Oct. 13, 1998 MADISON - To some, a whiff of rare perfume might evoke images of a wild, exotic place. But a University of Wisconsin-Madison and industry research project will be in truly exotic territory when it tries to cultivate fragrances in space.
A plant growth experiment aboard the Oct. 29 NASA space shuttle mission will attempt to determine whether microgravity can alter the fragrant and flavorful "essential oils" of plants. The work is a joint project of the Wisconsin Center for Space Automation and Robotics (WCSAR) and the New York City-based company International Flavors and Fragrances (IFF). (The project is one of two UW-Madison projects scheduled to be on board. See related story.)
The flowering plant will grow in WCSAR's device called Astroculture, a chamber that can precisely control growing conditions in space. When the project returns, the scientists hope to see whether the plant's brief growth spurt in space might produce an otherworldly aroma that's useful in consumer products.
"Companies like IFF are always looking for new natural sources of flavors and fragrances that consumers haven't experienced before," says Norman Draeger, a WCSAR associate scientist. "They find plants from exotic places on earth, such as Africa or South America, and identify pleasant tastes and smells."
"This latest exotic place where they haven't looked before happens to be space."
Draeger says they have reason to suspect that microgravity will be a player in this process. Plant oils are a complex mix of many different chemicals that form inside a plant, and a slight change in the chemical mix may produce big changes in the oil's flavor and fragrance.
One important difference between earth and space growing conditions, Draeger says, is in a physics principle called "buoyancy-driven convection." This is one of several effects that govern the transfer of mass inside cells from one place to another.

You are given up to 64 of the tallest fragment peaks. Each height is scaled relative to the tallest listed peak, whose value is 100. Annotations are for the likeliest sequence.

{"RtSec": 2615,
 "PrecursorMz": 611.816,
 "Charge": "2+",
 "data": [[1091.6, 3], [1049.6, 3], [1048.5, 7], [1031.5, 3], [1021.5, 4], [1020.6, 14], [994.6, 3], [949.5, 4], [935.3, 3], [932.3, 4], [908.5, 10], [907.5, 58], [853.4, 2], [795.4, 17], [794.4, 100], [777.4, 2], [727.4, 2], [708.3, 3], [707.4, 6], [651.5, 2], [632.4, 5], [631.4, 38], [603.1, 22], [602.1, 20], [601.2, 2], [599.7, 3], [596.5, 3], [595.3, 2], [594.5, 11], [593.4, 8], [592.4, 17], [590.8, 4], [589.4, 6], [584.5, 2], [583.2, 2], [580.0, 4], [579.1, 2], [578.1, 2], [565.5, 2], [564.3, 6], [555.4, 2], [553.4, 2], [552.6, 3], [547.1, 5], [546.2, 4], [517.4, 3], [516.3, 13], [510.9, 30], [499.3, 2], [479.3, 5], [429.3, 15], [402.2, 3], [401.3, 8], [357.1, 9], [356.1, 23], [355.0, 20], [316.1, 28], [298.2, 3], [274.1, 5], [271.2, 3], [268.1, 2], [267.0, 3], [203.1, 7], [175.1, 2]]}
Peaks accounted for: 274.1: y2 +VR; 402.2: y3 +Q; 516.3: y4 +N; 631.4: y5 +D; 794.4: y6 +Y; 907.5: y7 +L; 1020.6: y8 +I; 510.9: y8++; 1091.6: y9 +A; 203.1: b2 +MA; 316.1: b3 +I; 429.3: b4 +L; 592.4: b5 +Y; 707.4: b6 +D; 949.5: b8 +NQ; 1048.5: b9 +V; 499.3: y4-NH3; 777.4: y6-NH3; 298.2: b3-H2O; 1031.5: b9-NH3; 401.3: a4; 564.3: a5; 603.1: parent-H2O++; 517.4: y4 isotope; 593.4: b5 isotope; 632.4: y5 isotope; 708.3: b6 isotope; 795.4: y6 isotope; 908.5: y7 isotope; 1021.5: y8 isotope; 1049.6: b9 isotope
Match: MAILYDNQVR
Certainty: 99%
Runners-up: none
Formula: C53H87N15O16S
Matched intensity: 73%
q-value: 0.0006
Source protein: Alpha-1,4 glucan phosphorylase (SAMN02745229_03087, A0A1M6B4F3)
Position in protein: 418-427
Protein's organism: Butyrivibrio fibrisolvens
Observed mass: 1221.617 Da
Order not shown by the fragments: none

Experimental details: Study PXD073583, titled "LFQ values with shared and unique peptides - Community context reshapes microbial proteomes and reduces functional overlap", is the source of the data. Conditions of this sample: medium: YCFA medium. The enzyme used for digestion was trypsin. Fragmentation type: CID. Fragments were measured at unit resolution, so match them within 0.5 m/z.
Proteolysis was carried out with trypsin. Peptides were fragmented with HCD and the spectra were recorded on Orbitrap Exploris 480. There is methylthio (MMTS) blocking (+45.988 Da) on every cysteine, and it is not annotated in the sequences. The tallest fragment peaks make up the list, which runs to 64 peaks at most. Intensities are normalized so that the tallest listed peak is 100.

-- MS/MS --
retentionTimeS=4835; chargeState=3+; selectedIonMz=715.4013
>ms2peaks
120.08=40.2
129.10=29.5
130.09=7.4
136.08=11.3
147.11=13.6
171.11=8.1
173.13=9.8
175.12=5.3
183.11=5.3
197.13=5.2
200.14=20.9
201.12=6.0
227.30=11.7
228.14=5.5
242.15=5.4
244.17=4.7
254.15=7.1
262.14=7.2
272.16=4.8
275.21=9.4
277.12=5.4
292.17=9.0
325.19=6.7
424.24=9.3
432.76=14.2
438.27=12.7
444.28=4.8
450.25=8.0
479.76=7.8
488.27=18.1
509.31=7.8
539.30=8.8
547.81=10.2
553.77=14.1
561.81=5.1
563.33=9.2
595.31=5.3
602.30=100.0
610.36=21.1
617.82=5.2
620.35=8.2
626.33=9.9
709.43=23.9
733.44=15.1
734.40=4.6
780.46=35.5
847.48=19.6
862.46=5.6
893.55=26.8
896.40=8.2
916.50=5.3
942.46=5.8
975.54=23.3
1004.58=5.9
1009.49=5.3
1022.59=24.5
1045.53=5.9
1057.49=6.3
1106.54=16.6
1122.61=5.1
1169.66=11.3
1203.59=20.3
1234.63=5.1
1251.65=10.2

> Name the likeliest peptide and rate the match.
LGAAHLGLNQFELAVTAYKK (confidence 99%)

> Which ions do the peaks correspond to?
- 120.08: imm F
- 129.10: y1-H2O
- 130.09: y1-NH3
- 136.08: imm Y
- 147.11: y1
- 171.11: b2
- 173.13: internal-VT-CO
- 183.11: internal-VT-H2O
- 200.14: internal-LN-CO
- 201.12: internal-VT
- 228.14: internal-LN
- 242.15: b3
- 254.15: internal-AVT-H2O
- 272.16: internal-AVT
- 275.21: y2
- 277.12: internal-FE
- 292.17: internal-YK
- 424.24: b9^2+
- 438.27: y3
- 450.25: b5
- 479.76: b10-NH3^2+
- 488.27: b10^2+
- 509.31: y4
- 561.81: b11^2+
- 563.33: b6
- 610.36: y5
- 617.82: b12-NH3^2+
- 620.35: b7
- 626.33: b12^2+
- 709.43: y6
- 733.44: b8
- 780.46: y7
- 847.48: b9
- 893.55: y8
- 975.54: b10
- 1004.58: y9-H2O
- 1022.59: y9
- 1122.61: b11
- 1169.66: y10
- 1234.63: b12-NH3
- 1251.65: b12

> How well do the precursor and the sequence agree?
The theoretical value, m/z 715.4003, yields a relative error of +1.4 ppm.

On earth, gravity makes the components of a cell buoyant - they float around in cellular fluid the way an ice cube floats in a glass of water. But in space, where weight is no longer a factor, the same ice cube would just hang in the middle of the water. If lightly tapped, Draeger says, the cube could move in any direction.
That same "absence of buoyancy," Draeger says, could make a difference in how these oils are formed inside plants. Molecules coming together in chemical reactions may be able to move more differently inside the space-bound cells of plants, potentially creating new compounds with different properties.
During the flight, the shuttle crew, using a proprietary technology developed by IFF, will chemically sample a flower of the plant. A fiber needle will be placed near the bloom of the flower to collect the fragrant molecules.
Upon its return, IFF scientists Subha Patel and Braja Mookjerjee will analyze the samples using the tools of gas chromatography and mass spectrometry.
Anyone who's checked the fine print on ingredients knows that flavoring and fragrances are big business. IFF is the world's leading creator and manufacturer of flavoring and fragrances, and its creations are in scores of consumer products, including perfumes, soaps and detergents, air fresheners and a variety of foods.
IFF devotes almost $100 million annually to research and development of new products, which the company says is the largest effort of its kind "devoted to the two senses of taste and smell."
This marks the sixth space shuttle flight for WCSAR's Astroculture technology. The growth chambers are governed by a myriad of environmental controls, with light-emitting diodes that provide red and blue light, watering systems and a tiny camera that allows scientists to monitor progress from earth.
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